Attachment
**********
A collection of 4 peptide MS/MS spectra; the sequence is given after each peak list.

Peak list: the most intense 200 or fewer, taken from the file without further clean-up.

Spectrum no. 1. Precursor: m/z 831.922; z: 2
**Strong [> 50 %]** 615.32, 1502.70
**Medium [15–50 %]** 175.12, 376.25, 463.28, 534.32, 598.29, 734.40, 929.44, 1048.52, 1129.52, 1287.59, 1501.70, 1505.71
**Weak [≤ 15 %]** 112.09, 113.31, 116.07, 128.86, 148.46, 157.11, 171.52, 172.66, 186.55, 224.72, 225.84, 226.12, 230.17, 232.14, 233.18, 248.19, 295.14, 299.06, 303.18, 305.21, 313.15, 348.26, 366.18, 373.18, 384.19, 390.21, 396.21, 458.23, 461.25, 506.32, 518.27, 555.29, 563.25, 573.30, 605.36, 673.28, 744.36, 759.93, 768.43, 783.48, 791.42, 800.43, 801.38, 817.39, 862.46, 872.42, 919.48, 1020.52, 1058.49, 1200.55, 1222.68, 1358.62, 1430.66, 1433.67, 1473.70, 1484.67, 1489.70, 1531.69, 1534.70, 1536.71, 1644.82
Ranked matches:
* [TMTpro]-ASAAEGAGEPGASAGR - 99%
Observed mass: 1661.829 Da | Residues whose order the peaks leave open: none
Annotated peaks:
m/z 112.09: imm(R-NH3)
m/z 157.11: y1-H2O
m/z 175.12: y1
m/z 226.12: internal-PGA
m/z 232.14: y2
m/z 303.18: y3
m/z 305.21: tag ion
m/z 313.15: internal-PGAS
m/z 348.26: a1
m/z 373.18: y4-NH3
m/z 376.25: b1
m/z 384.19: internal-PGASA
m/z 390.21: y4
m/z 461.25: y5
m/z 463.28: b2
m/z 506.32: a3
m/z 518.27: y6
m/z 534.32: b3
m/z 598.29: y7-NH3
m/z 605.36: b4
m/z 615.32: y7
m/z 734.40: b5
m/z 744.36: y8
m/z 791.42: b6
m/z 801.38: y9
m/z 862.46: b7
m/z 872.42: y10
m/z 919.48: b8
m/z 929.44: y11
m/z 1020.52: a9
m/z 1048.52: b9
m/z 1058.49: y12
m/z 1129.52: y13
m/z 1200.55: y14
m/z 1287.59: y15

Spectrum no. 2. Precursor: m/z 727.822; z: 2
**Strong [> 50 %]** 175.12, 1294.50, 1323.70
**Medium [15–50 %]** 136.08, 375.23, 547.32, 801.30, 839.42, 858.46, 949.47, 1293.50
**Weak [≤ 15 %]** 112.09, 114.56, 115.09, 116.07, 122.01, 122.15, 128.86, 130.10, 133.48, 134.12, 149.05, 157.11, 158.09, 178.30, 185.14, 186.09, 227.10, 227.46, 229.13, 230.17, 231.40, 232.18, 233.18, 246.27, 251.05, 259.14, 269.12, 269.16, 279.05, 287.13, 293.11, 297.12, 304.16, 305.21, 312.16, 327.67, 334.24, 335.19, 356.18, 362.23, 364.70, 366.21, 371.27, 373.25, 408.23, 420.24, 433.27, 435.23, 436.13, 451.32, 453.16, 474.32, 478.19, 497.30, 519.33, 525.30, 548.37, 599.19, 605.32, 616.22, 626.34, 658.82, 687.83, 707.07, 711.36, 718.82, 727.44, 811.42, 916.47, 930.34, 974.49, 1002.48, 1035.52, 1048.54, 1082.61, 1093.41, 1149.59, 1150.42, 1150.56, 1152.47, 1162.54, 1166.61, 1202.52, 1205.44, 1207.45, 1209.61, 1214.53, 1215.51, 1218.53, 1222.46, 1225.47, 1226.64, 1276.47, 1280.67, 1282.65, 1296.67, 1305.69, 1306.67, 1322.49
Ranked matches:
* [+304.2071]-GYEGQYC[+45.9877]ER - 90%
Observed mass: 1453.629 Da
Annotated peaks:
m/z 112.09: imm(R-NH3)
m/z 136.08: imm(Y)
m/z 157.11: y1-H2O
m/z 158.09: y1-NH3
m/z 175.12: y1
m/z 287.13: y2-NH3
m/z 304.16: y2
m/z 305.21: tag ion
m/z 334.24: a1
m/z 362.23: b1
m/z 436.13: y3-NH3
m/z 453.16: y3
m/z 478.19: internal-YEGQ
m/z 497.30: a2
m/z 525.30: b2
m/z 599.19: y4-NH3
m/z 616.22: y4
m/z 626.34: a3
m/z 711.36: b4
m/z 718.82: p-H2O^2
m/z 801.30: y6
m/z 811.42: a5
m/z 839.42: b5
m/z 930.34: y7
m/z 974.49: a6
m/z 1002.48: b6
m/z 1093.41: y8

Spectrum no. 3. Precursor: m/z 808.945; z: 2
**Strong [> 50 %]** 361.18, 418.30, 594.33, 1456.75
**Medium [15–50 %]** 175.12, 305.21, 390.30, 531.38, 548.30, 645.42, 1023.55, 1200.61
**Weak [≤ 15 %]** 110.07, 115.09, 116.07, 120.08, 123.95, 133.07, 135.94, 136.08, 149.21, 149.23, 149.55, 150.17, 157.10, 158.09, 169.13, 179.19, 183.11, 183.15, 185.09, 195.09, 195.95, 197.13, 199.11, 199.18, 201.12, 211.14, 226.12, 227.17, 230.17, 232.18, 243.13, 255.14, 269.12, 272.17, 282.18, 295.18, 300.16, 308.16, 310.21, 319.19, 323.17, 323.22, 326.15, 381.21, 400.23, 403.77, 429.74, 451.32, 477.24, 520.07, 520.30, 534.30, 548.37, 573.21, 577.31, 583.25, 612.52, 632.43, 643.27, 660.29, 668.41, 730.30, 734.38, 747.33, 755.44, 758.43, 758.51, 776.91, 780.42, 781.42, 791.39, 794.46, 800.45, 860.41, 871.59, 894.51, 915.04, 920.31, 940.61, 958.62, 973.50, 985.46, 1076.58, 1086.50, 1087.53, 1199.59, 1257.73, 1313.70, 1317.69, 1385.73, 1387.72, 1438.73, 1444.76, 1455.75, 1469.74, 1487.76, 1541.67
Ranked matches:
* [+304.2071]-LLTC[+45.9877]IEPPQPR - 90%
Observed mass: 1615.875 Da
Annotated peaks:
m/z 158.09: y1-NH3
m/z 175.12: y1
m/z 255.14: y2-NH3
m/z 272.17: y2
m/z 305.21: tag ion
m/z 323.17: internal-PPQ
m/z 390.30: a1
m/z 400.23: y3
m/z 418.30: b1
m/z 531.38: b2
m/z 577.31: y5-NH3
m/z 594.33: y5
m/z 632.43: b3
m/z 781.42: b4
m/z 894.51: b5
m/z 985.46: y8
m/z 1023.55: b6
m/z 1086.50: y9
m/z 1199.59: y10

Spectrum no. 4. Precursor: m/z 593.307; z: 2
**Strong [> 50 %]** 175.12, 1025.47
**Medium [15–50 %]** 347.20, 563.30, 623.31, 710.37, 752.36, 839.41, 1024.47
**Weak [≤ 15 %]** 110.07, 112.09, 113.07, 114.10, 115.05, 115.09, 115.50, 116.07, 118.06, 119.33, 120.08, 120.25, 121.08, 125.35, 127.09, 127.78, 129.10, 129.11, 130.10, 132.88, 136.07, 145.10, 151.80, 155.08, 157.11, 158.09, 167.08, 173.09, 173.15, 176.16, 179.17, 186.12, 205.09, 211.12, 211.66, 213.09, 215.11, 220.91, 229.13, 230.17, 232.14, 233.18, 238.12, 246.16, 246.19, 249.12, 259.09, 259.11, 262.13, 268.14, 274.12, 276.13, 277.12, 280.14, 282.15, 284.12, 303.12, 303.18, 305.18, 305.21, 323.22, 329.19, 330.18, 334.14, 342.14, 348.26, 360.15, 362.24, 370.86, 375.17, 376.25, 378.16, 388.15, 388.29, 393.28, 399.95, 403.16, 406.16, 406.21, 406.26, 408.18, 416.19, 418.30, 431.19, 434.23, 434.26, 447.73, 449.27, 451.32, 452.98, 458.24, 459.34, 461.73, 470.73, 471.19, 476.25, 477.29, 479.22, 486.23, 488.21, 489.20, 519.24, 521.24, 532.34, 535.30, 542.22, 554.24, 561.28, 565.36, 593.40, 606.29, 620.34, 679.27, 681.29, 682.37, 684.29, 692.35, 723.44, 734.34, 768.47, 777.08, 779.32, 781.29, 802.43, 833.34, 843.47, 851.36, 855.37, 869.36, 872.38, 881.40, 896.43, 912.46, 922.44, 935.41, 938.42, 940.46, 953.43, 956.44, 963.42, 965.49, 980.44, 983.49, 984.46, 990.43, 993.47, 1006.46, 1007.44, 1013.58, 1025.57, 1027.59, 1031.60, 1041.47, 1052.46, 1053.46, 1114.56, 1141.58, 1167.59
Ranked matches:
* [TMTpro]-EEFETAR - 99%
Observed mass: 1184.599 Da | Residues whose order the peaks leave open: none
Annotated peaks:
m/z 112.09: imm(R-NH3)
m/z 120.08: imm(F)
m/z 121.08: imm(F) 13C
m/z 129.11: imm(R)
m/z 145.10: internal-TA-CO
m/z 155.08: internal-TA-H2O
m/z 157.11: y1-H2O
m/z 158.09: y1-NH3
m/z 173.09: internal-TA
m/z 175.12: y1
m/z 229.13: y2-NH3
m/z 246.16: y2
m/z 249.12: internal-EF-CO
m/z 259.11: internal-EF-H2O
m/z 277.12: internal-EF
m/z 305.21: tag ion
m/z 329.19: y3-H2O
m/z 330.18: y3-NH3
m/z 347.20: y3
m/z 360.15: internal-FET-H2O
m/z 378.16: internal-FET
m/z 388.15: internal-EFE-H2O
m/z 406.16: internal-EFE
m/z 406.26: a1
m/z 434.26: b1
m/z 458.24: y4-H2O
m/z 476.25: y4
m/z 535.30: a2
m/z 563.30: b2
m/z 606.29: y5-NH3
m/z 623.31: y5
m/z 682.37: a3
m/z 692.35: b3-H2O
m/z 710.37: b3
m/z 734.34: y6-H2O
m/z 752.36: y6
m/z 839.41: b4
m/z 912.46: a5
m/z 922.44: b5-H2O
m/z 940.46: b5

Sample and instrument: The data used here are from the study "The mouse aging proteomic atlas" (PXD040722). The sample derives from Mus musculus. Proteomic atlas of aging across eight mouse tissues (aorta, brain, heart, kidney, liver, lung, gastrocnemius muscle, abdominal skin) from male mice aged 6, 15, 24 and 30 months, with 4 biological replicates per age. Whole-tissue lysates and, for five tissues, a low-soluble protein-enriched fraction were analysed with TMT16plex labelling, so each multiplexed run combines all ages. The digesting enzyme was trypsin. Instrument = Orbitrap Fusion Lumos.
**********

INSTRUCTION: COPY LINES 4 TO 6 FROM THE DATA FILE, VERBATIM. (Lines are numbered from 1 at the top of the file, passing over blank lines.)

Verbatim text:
**Strong [> 50 %]** 615.32, 1502.70
**Medium [15–50 %]** 175.12, 376.25, 463.28, 534.32, 598.29, 734.40, 929.44, 1048.52, 1129.52, 1287.59, 1501.70, 1505.71
**Weak [≤ 15 %]** 112.09, 113.31, 116.07, 128.86, 148.46, 157.11, 171.52, 172.66, 186.55, 224.72, 225.84, 226.12, 230.17, 232.14, 233.18, 248.19, 295.14, 299.06, 303.18, 305.21, 313.15, 348.26, 366.18, 373.18, 384.19, 390.21, 396.21, 458.23, 461.25, 506.32, 518.27, 555.29, 563.25, 573.30, 605.36, 673.28, 744.36, 759.93, 768.43, 783.48, 791.42, 800.43, 801.38, 817.39, 862.46, 872.42, 919.48, 1020.52, 1058.49, 1200.55, 1222.68, 1358.62, 1430.66, 1433.67, 1473.70, 1484.67, 1489.70, 1531.69, 1534.70, 1536.71, 1644.82